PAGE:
Document Type


Publication Date



American Society of Civil Engineers (ASCE)

Source Publication

Journal of Transportation Engineering, Part A: Systems

Source ISSN



The Mechanistic-empirical pavement design guide (MEPDG) provides theoretically superior methodology, as compared with its predecessor, for the design and analysis of pavement structures. The mechanistic part refers to simulating pavement–tire interaction to calculate critical responses within pavement. The empirical part means prediction of pavement distress propagation over time using transfer functions that link a critical pavement response to a particular pavement distress. The mechanistic part of MEPDG simulates tire–pavement interaction in three steps: subdivision of pavement layers; complex modulus calculation at the middepth of each sublayer, considering velocity and temperature; and running the multilayered elastic theory (MLET) software, JULEA. Although MEDPG has a grounded methodology for pavement analysis, it has a number of limitations and unrealistic simplifications that result in inaccurate response predictions. These limitations are primarily related to the pavement analysis approach used in the MEPDG framework, MLET. By contrast, finite-element (FE) analysis has proven to be a promising numerical approach for overcoming these limitations and simulating pavement more accurately and realistically. Although comparison of MLET with FE analysis has been studied, the difference between FE and MEPDG simulations has not been quantified. This study fills that gap by developing linear equations that connect pavement responses produced by these two approaches to pavement analysis. The equations are developed for ten different pavement responses, using a total of 336 cases simulated using FE and MEPDG analyses. The cases modeled in simulations were selected to capture extreme conditions, i.e., thick and thin pavement structures with strong and weak material properties. The equations developed can help pavement researchers understand quantitatively the effect of MEPDG limitations. In addition, the equations may be used as adjustment factors for MEPDG to compute pavement responses more realistically without using computationally expensive approaches, such as FE analysis.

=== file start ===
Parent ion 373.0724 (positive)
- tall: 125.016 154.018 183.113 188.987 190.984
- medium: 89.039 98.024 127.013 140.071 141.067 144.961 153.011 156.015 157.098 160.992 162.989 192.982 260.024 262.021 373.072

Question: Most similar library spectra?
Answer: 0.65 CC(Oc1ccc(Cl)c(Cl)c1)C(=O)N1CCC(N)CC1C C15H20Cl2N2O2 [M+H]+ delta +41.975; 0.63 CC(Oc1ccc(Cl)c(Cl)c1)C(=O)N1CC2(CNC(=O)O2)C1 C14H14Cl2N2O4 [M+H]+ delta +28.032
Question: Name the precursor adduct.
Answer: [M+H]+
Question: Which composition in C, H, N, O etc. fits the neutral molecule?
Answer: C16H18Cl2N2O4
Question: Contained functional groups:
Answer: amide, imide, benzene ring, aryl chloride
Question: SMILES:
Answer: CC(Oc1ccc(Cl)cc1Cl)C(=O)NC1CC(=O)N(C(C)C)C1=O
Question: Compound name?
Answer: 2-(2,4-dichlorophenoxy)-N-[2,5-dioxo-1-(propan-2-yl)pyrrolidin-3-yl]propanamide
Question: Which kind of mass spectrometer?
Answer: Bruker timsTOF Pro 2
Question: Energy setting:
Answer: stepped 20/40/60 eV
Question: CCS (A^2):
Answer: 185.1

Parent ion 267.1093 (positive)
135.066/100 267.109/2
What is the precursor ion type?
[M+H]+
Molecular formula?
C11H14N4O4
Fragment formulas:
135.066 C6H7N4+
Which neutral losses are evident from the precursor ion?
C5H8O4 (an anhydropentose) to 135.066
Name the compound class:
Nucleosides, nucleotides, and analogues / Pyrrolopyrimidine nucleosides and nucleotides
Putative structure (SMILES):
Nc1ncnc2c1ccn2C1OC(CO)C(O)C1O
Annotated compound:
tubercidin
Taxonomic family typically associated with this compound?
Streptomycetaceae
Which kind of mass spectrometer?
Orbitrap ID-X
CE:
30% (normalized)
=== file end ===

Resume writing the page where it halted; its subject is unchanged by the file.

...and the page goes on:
Accepted version. Journal of Transportation Engineering, Part A: Systems, Vol. 147, No. 7 (July 2017). DOI. © 2017 American Society of Civil Engineers (ASCE). Used with permission.

Jaime A. Hernandez was affiliated with University of Illinois at Urbana–Champaign at the time of publication.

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